The Problem: Critters, like mice and birds, often eat the sunflower seedlings before the bees are able to visit. As a result, some volunteers are unable to collect and submit data.

The Challenge: Create a safe, simple way to ensure the sunflowers are protected from critters and reach maturation.

Help participants submit their data

The more data, the merrier!Project BudBurst engages the public in making careful observations of phenophases, such as first leafing, first flower, and first fruit ripening. Scientists compare this valuable environmental information to historical records and learn about the prevailing climatic characteristics in a region over time.

The Problem: Prospective and current volunteers are often unsure if they have correctly identified plants and phenophases. This may lead to them not submit the data they’ve collected. Other volunteers simply forget to add their data.

The Challenge: Find a way to encourage and remind participants to submit data after making field observations.

Provide 1000 cheap, wireless climate data loggers

Wildlife of your homeWildlife of Our Homes provides an opportunity for citizen scientists to help researchers study the species that live alongside us everyday – bacteria, fungi, and insects. By using a sampling kit and answering a few questions, volunteers help researchers create an atlas of microbial diversity in homes across the country.

The Problem: Project organizers would love to collect climate data in each of the 1000 homes where volunteers are sampling microbes from 4 common surfaces. Unfortunately, climate sensors are expensive, and more importantly, project organizers don’t have an easy way to transfer data from those home sensors (temperature, humidity, etc) to an online database. Currently, they must physically retrieve and download the data.

The Challenge: Find a way to log climate data and wirelessly transmit the data to the project organizers.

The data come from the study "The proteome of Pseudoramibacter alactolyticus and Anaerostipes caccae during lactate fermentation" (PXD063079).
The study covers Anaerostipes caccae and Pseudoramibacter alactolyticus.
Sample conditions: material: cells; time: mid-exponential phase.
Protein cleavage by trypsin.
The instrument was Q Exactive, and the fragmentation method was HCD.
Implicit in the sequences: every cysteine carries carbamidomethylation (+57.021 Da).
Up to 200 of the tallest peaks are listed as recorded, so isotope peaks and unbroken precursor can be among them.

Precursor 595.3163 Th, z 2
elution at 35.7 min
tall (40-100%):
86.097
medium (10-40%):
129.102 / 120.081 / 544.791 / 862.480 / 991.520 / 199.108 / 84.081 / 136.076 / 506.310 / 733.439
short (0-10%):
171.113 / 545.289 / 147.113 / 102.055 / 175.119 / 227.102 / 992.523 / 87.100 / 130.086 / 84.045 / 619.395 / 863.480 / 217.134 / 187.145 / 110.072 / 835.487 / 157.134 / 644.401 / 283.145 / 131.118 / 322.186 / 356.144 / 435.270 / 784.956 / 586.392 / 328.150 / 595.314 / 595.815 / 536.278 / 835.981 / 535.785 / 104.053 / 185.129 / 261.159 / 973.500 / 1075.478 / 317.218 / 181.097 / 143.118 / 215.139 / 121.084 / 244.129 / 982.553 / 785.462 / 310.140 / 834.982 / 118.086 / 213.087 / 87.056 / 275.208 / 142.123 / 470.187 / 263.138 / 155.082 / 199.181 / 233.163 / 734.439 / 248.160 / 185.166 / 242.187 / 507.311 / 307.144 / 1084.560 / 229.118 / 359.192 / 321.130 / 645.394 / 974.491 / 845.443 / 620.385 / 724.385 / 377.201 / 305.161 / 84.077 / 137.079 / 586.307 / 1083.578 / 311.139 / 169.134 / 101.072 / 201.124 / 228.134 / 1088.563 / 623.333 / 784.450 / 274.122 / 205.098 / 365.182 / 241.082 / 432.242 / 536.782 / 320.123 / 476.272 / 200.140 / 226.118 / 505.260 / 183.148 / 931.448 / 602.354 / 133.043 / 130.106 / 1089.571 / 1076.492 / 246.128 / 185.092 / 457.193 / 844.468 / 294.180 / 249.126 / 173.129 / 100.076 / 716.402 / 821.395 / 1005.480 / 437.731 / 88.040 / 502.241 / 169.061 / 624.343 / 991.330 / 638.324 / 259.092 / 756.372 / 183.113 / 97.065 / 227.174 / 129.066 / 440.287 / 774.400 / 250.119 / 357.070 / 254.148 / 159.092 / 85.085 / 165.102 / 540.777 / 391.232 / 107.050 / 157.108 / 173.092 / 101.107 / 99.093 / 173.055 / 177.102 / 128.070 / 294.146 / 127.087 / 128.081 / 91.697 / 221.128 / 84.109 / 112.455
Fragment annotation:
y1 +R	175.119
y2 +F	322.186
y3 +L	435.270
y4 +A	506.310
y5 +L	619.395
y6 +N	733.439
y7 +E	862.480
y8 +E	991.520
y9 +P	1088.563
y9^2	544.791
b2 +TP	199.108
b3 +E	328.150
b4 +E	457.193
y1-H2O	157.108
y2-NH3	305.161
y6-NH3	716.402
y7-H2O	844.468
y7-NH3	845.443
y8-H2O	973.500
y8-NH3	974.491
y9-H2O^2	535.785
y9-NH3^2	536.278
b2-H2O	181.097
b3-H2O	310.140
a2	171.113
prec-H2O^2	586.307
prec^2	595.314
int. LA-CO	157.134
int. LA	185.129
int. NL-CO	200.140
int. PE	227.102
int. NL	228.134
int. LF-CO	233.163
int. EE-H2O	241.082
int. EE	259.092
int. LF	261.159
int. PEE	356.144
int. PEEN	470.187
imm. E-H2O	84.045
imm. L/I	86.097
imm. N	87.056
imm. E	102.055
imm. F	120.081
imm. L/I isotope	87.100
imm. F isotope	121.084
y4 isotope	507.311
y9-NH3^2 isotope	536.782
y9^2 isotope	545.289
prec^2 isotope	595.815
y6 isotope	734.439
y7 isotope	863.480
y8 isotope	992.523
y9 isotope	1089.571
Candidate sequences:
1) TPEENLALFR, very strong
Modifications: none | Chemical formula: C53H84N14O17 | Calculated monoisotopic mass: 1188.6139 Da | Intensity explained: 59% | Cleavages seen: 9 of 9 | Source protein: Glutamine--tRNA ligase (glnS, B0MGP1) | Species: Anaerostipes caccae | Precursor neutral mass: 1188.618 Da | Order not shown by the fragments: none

Remember to submit ideas for solutions to these and other challenges on the SciStarter Citizen Science Contest Page!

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About the Author

Darlene Cavalier

Darlene Cavalier

Darlene Cavalier is a Professor at Arizona State University's Center for Engagement and Training, part of the School for the Future of Innovation in Society. Cavalier is the founder of SciStarter. She is also the founder of Science Cheerleader, an organization of more than 300 current and former professional cheerleaders pursuing STEM careers, and a cofounder of ECAST: Expert and Citizen Assessment of Science and Technology, a network of universities, science centers, and think tanks that produces public deliberations to enhance science policymaking. She is a founding board member of the Citizen Science Association, a senior advisor at Discover Magazine, a member of the EPA's National Advisory Council for Environmental Policy and Technology, and was appointed to the National Academy of Sciences "Designing Citizen Science to Support Science Learning" committee. She is the author of The Science of Cheerleading and co-editor of The Rightful Place of Science: Citizen Science, published by Arizona State University. Darlene holds degrees from Temple University and the University of Pennsylvania and was a high school, college and NBA cheerleader. Darlene lives in Philadelphia with her husband and four children.